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Modeling in iGEM

Laura model.jpg

Together with the rise of synthetic biology, more and more computational tools and methods to improve and model biological systems were developed. Biological systems are often very complicated networks and it can be hard to study their behaviour without the help of computers. This is why mathematical descriptions of biochemical processes have become an important way of studying biological systems aside from wetwork. Computer simulations can for example predict system behaviour or screen for possible drug targets. Models can also show were the gaps in our understanding of a biological system are, because they might show that the assumed mechanism is not right.

In synthetic biology, modelling is important because it can save time and money and improve the final product. Mathematical models do have to be validated by comparing experimental and simulation results, this is why models have become a tool for use in parallel with experimental approaches. However, modeling in synthetic biology is an interdisciplinary task, because one needs to understand both the biology of the systems which will be modeled and posess the mathematical knowledge needed to build the model. Therefore, modelling is a collaborative effort of different fields of science.

Our modeling goals

Djoke model.jpg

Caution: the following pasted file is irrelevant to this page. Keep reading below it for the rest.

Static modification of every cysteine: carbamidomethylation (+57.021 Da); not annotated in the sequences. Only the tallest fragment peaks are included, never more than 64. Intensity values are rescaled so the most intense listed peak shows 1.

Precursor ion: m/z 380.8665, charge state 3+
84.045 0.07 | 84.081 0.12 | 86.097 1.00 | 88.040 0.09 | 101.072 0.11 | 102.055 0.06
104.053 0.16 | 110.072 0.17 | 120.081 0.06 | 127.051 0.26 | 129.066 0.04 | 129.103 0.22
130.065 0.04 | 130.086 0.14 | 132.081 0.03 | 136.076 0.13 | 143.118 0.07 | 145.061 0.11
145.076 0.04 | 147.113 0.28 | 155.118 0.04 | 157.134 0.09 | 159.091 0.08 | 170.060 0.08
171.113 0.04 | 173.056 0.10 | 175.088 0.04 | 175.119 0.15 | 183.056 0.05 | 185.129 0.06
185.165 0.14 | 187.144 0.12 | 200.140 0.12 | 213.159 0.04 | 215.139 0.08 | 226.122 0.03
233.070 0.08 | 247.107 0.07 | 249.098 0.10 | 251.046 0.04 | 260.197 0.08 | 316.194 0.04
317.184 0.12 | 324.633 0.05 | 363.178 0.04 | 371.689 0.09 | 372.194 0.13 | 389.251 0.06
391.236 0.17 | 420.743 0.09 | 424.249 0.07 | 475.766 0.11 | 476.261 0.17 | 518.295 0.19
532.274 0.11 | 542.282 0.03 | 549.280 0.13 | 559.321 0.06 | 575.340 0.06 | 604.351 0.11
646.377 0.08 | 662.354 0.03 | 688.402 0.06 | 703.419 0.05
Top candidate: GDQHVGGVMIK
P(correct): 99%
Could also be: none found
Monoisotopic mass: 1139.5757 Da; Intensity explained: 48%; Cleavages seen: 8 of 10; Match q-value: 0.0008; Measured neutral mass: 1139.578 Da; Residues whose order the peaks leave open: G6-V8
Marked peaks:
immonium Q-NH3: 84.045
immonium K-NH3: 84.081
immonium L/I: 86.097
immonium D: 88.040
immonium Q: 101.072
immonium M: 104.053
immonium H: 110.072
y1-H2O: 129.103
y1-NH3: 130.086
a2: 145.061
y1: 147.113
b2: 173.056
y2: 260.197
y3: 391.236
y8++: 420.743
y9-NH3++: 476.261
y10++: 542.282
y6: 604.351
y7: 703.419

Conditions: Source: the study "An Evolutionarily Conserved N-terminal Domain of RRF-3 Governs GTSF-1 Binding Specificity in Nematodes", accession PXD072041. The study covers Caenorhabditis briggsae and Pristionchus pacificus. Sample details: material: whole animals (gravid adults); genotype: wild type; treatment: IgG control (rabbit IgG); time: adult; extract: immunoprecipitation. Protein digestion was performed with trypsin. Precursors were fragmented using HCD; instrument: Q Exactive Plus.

When it became clear that our project involved biofilms, we looked into models that describe biofilm formation. We found that such models existed and visited an expert on biofilm models in Delft. After this visit, it became clear that although these models are pretty mathematical, we could make a simple model with biofilm formation and diffusion.

We modeled gene expression of our hydrofobic proteins. The modelers were actually the ones who discovered the qurom sensing pathway used in our project when looking in the partsregistry. The Com XPA system has since then been studied and we found that the biological pathways involved are far more complex than our model could describe. We therefore chose to model how the ComXPA system could activate the expression of our proteins.

We also looked into killswitch mechanisms because the applications of our biofilm in for example anti-fouling coatings are outside the lab. Since most GMO's are not allowed to leave the lab alive, it would be nice to kill our bacteria after they formed a biofilm with our hydrofobic proteins. Therefore we modeled a simple toxin anti-toxin killswitch mechanism.

Finally we wrote an information standard which hopefully provides more and easier searchable information for the partsregistry.


Lukas Endler, Nicolas Rodriguez, Nick Juty, Vijayalakshmi Chelliah, Camille Laibe, Chen Li and Nicolas Le Novère, Designing and encoding models for synthetic biology, Journal of the Royal Society Interface, 2009, online April 1, Yiannis N Kaznessis, Models for synthetic biology, BMC Systems Biology 2007, 1:47,